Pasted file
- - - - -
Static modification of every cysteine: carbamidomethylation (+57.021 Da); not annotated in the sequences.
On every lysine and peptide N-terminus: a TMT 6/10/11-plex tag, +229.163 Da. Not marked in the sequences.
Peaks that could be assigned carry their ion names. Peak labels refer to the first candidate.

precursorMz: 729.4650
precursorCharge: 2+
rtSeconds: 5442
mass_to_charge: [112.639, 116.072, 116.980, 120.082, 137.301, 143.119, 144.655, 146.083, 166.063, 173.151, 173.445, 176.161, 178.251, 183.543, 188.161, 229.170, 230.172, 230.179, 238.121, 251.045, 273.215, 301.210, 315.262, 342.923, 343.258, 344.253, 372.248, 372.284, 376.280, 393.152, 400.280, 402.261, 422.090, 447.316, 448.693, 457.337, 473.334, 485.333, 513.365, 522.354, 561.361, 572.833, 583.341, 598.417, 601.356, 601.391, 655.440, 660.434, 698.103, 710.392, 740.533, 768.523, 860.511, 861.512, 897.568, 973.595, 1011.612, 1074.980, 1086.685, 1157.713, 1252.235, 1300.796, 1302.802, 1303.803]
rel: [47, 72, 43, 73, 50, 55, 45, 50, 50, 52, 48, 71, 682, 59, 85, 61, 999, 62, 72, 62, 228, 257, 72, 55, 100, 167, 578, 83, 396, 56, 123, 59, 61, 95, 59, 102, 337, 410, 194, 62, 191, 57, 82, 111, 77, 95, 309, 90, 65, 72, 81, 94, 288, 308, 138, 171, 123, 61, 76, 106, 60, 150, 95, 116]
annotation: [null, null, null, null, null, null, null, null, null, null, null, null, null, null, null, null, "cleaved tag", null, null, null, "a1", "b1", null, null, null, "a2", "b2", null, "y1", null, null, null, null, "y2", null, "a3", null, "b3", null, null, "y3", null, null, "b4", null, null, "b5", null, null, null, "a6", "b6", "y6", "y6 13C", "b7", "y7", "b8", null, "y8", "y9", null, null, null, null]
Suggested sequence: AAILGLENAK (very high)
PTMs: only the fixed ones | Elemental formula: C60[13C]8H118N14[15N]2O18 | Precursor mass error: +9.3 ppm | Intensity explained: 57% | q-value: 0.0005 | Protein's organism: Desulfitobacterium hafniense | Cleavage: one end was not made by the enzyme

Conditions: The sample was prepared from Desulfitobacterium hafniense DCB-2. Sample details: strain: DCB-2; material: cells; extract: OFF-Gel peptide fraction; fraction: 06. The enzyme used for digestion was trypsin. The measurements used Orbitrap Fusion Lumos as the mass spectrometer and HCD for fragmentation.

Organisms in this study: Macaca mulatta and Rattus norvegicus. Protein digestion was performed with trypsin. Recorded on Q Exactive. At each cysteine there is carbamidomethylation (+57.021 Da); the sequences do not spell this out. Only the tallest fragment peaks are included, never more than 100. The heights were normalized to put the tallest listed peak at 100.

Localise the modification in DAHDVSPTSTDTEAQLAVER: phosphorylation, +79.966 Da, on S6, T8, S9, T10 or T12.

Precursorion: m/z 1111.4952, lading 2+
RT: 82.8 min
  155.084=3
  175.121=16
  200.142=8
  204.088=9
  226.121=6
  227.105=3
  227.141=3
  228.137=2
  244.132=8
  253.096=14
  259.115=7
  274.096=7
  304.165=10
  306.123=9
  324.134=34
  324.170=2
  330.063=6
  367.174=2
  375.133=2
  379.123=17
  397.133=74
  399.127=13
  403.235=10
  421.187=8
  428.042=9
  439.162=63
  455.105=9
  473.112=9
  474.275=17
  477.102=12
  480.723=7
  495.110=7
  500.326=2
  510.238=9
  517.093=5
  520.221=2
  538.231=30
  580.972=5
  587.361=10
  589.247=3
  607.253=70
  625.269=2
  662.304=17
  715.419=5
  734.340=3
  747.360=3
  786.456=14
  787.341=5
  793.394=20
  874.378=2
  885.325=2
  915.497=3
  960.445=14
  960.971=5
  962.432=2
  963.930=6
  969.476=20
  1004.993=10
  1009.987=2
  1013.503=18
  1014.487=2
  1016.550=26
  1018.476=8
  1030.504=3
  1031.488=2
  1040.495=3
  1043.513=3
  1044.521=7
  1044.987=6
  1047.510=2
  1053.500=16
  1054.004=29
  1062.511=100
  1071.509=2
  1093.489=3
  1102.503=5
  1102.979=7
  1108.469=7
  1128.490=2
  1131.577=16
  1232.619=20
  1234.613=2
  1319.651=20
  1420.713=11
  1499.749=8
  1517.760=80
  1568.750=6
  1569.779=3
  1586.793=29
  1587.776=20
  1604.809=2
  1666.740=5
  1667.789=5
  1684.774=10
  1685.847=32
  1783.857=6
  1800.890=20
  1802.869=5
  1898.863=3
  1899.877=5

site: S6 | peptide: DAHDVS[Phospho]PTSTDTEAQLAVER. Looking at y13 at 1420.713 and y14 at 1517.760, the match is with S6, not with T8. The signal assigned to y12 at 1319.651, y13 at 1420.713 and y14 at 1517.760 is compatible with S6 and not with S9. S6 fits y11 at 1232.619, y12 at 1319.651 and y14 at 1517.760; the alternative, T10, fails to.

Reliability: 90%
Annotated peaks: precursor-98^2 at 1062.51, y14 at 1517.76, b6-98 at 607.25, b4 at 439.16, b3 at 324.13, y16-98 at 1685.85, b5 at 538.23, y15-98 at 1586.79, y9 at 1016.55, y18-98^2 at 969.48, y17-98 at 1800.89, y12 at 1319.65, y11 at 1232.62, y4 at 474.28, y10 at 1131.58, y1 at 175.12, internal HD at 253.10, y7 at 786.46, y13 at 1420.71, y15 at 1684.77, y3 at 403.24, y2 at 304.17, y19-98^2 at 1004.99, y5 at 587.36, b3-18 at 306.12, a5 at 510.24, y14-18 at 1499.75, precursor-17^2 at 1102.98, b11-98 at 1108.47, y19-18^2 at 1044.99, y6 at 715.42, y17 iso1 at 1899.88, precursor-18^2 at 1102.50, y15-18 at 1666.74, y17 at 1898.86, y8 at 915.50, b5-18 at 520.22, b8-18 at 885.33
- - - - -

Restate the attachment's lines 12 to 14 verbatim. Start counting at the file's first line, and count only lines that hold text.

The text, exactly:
Conditions: The sample was prepared from Desulfitobacterium hafniense DCB-2. Sample details: strain: DCB-2; material: cells; extract: OFF-Gel peptide fraction; fraction: 06. The enzyme used for digestion was trypsin. The measurements used Orbitrap Fusion Lumos as the mass spectrometer and HCD for fragmentation.

Organisms in this study: Macaca mulatta and Rattus norvegicus. Protein digestion was performed with trypsin. Recorded on Q Exactive. At each cysteine there is carbamidomethylation (+57.021 Da); the sequences do not spell this out. Only the tallest fragment peaks are included, never more than 100. The heights were normalized to put the tallest listed peak at 100.

Localise the modification in DAHDVSPTSTDTEAQLAVER: phosphorylation, +79.966 Da, on S6, T8, S9, T10 or T12.